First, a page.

A recently filed class action suit against NanoCore asks for a hard fork. On February 9, the cryptocurrency exchange told the public that about 17 million XRB, representing 80 percent of the total XRB on the virtual currency platform and worth $170 million, had been transferred from its possession via unauthorized transactions.”
Submitted to the US District Court for the Eastern District of New York filing, dated April 5, the suit lists BitGrail client and Arizona resident Alex Brola as lead plaintiff. While NanoCore developers Mica Busch, Colin LeMahieu and Zack Shapiro along with the company’s Public Relations Specialist Tony Retzer and Nano itself made up the list of defendants.
The suit accuses the defendants of theft insisting that under their watch and based on their assistance, instructions, and promotion, BitGrail nearly became the undisputed and exclusive haven for XRB. The plaintiff claimed that the XRB tokens accounted for most of the trading volume of the cryptocurrency exchange. The defendants ultimately blamed BitGrail’s security for the issue. The hard fork requested, would eliminate the ‘missing’ XRB and reissue equivalent tokens fairly to compensate the plaintiff for all XRB that was lost due to the theft.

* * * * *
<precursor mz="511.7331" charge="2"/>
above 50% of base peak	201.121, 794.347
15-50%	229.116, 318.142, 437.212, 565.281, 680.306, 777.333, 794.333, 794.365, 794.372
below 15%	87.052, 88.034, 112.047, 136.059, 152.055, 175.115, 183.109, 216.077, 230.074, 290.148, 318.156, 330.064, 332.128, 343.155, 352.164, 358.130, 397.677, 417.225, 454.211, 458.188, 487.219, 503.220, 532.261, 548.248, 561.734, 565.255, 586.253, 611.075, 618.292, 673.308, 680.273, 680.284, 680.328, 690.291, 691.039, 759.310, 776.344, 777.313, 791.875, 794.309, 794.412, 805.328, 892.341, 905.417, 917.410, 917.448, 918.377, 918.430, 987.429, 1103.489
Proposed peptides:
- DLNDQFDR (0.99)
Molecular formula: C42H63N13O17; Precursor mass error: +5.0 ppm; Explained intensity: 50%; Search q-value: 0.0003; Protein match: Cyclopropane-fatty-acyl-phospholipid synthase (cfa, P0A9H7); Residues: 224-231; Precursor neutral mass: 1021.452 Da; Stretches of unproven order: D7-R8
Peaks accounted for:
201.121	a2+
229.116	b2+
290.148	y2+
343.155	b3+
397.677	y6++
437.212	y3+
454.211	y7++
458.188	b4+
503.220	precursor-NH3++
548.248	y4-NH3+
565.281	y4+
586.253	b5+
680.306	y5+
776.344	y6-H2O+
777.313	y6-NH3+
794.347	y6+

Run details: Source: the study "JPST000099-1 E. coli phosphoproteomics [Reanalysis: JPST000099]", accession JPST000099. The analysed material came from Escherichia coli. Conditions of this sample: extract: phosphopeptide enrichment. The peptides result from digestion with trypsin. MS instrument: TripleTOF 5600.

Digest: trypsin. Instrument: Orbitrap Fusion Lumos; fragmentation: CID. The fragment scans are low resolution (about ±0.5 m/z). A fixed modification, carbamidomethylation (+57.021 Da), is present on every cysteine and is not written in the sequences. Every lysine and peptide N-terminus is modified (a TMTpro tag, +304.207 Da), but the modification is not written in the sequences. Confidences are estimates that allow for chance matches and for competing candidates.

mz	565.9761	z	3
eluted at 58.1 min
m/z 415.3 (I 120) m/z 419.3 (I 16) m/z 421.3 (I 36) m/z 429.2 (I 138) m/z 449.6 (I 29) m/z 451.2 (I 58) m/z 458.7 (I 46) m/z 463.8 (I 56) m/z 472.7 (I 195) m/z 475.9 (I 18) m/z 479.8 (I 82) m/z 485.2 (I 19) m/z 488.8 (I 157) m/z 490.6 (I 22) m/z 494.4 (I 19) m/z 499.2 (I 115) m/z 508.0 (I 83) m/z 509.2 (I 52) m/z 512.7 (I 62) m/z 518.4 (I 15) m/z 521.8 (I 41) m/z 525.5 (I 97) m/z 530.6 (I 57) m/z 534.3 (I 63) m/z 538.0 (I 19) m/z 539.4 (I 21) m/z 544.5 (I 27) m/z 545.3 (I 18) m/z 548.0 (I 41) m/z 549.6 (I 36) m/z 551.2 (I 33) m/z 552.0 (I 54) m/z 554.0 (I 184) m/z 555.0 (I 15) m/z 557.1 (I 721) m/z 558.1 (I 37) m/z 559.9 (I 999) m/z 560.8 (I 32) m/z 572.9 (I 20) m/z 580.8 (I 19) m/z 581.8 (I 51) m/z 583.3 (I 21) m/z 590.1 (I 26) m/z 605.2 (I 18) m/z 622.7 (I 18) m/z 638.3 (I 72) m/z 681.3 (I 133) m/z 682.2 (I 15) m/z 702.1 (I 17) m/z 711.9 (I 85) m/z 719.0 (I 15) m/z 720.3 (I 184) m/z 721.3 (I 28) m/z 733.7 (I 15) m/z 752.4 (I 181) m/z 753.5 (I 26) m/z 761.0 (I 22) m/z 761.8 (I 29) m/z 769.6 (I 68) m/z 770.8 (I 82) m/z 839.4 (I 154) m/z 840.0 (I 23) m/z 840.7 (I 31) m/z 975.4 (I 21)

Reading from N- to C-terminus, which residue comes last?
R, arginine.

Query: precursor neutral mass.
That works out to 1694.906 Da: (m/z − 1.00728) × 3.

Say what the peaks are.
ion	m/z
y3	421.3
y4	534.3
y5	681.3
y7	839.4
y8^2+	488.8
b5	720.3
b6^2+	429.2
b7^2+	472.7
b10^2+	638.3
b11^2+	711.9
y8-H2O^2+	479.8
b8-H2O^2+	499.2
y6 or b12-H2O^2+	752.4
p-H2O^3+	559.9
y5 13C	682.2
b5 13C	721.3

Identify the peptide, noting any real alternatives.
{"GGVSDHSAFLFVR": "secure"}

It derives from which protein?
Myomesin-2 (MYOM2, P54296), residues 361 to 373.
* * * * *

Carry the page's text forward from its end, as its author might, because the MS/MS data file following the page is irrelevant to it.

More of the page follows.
The plaintiff is also requesting the return of all cryptocurrency they paid due to the Defendants’ unlawful business practices. The suit also requests for various other damages and the return of tokens still on the platform which can’t be withdrawn (because account activity had been suspended by the exchange) to their rightful owners.
How the court will receive the plaintiff’s arguments remains unclear. A hard fork, on the other hand, raises many questions: for example if after the theft, the stolen tokens were purchased by non-criminals who weren’t aware of the heist, will it be justifiable to eliminate the tokens of such parties? If the judge had to issue a ruling requiring a network split, will entities running nodes fall short under such ruling if they didn’t support the forked chain?